Athens-Clarke County commissioners voted last week to urge the state legislature to approve a new district map drawn by Democratic Rep. Spencer Frye that would allow three progressive commissioners to keep their seats and tens of thousands of voters to remain in their current district.
But without unanimous support—commissioners Mike Hamby and Allison Wright voted against Frye’s “compromise map”—the Republican redistricting plan appears likely to move forward, with a tight timeline for local election officials to prepare ballots for the May election.
Frye was unable to convince Republican members of the local delegation to support his map, according to Commissioner Melissa Link. The Republican map, House Bill 890, was withdrawn from the floor this morning and assigned to the Intragovernmental Coordination committee.
Four Republican legislators who represent parts of Athens—Reps. Houston Gaines and Marcus Wiedower and Sens. Bill Cowsert and Frank Ginn—introduced a map earlier this month that would prevent Link and commissioners Tim Denson and Russell Edwards from running for re-election this year by placing them in districts that aren’t on the ballot until 2024. Their map, dubbed the “insurrection map” because it was released on the anniversary of Trump supporters storming the Capitol Jan. 6, would put two-thirds of Athens voters into new districts and create three open seats on the commission.
They introduced the map despite the commission voting 7-2 in December to send the legislature a locally drawn map that made minimal changes to the current districts only to equalize their populations based on 2020 Census data. Three commissioners—Mike Hamby, Ovita Thornton and Allison Wright—refused to support the locally drawn map despite warnings that a lack of consensus would open the door for Republicans to redraw commission districts without public input or local support.
Frye denounced the Republican-drawn map in strong terms, calling it an effort to thwart the will of Athens voters who’d elected Link, Denson and Edwards by overwhelming margins.
“This is literally taking the vote away from Athenians. It’s disruptive to the democratic system of government,” Frye told Flagpole. “They’re not even picking up Republican [seats], which I could accept, because that’s what redistricting is designed for, but to disrupt the democratic process, I’m very disappointed with my colleagues. This is what we’ve come to expect from the party of Trump.”
Like several commissioners, Frye noted that the four Republicans introduced the map on Jan. 6, the anniversary of Trump supporters storming the U.S. Capitol to stop Congress from formally counting Electoral College votes.
“This is a joke—messing around with peoples’ lives and laughing about it,” he continued. “It’s got to be one of the largest subversions of democracy I’ve ever witnessed. Certainly something we’d expect from a banana republic and not the United States of America.”
Frye said that his map accomplishes many of the same stated goals as the Republican-drawn one, such as creating a fourth majority-minority district, while also keeping incumbents in their districts, keeping neighborhoods intact, splitting fewer precincts and reducing the potential for voter confusion.
Prior to a Jan. 20 called meeting to vote on backing Frye’s map, Mayor Kelly Girtz and the seven commissioners who opposed Republicans’ redistricting efforts held a rally outside City Hall that drew about 75 people despite short notice and a cold drizzle. Commissioner Mariah Parker, who represents East Athens, said part of her district shouldn’t be lumped in with downtown and Boulevard, as they have different interests. Paul Glaze, communications director for the progressive political group the New Georgia Project, trained his sights on Hamby in particular, accusing him of “colluding with Republicans.”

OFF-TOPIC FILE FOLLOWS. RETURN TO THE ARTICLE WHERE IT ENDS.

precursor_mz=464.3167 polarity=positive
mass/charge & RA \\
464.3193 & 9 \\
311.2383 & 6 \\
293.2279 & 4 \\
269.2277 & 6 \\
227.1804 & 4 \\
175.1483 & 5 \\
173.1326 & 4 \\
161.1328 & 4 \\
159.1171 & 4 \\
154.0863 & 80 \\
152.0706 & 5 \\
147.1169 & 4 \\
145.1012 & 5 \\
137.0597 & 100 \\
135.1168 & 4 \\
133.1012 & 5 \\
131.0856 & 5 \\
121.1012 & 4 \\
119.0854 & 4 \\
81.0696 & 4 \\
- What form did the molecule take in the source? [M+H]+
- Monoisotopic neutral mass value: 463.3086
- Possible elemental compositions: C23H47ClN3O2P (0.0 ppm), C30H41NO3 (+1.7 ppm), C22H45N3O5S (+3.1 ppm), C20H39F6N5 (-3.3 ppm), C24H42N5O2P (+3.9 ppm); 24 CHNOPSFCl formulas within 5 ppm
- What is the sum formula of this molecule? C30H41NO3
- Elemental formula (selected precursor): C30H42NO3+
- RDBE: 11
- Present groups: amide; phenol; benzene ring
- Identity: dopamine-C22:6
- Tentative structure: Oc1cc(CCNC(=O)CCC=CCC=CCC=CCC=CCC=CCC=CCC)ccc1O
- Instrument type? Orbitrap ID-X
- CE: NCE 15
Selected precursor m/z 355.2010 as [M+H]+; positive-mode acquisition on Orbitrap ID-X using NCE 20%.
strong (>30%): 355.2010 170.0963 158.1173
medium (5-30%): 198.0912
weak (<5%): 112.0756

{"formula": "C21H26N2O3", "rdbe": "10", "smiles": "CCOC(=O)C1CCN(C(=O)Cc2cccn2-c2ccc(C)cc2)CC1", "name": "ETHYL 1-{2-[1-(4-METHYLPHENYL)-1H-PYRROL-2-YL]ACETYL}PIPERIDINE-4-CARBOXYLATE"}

Hamby was silent during the hour-long called meeting, while Wright asked several procedural questions but did not explain her vote against Frye’s map. Denson’s assertion that there could be no reason to vote against it except to oust three colleagues went unanswered. Edwards sarcastically thanked the pair for their “vote of no confidence” in himself, Denson and Link.
Thornton, meanwhile, questioned whether unanimous support was necessary, even though it’s been a longstanding rule of the local delegation to move forward with local legislation (bills that affect only a particular jurisdiction and are passed under different rules). She made a confusing motion requesting that the five members of the delegation agree on a map. When it became clear that other commissioners felt that was unnecessary, she asked to change her vote in favor of the Frye map to a “no” vote.
“I was trying to find a way for us to work together,” Thornton said, “but it doesn’t seem like [anybody] wants to do that.”
Thornton said her vote was not “personal” and decried “misinformation” in the feedback she’s gotten. “Please, let’s not make the three commissioners [who will be cut out of their districts] seem like victims,” she said. “Those of us who voted either abstention or no, we became victims also.”
By the end, the tense meeting had devolved to the point that a clearly frustrated Edwards made a motion to adjourn, which was quickly approved.
Whatever happens in the legislature is likely to happen quickly. Director of Elections and Voter Registration Charlotte Sosebee said she would like to have a new map this week so that her office can update voter databases by a Feb. 18 deadline. Sosebee said she supports Frye’s map because the drastic changes in the Republican map could lead to mistakes, such as placing voters in the wrong district, and notifying so many voters of the changes would be difficult. Almost 50,000 Athens voters would be affected by the Republican plan.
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